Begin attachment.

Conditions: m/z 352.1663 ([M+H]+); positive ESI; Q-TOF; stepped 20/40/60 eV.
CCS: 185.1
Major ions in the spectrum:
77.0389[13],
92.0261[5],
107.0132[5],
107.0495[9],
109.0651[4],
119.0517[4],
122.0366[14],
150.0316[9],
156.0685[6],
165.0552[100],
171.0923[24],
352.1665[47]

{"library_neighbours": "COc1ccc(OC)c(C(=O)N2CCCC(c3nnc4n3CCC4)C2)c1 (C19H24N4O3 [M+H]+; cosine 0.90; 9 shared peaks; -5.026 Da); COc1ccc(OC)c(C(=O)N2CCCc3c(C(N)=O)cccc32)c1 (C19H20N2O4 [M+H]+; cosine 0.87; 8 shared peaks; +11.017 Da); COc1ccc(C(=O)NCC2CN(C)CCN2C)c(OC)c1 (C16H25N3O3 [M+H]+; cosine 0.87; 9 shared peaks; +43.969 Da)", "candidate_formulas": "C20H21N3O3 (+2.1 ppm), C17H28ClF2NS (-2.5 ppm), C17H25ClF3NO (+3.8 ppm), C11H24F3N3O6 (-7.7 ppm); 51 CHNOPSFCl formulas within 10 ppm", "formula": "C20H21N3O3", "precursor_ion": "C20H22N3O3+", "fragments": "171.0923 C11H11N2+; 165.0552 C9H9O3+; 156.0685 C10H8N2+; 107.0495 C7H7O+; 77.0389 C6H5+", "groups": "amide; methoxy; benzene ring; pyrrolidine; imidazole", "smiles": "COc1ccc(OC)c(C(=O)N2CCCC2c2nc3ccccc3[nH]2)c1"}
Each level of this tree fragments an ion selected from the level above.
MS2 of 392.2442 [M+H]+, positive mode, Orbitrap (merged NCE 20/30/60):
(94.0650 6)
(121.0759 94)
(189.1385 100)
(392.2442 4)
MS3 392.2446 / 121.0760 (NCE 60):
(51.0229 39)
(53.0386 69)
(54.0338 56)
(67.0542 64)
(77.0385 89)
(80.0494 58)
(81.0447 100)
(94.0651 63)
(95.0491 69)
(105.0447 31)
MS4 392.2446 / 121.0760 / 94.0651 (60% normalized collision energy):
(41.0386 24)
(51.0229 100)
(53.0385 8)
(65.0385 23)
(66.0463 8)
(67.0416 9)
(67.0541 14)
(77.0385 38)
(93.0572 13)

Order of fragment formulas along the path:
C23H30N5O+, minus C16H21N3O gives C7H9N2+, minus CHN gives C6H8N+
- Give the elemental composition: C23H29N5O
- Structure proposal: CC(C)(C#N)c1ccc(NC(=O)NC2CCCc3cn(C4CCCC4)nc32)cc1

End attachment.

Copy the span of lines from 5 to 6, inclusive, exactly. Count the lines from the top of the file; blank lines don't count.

92.0261[5],
107.0132[5],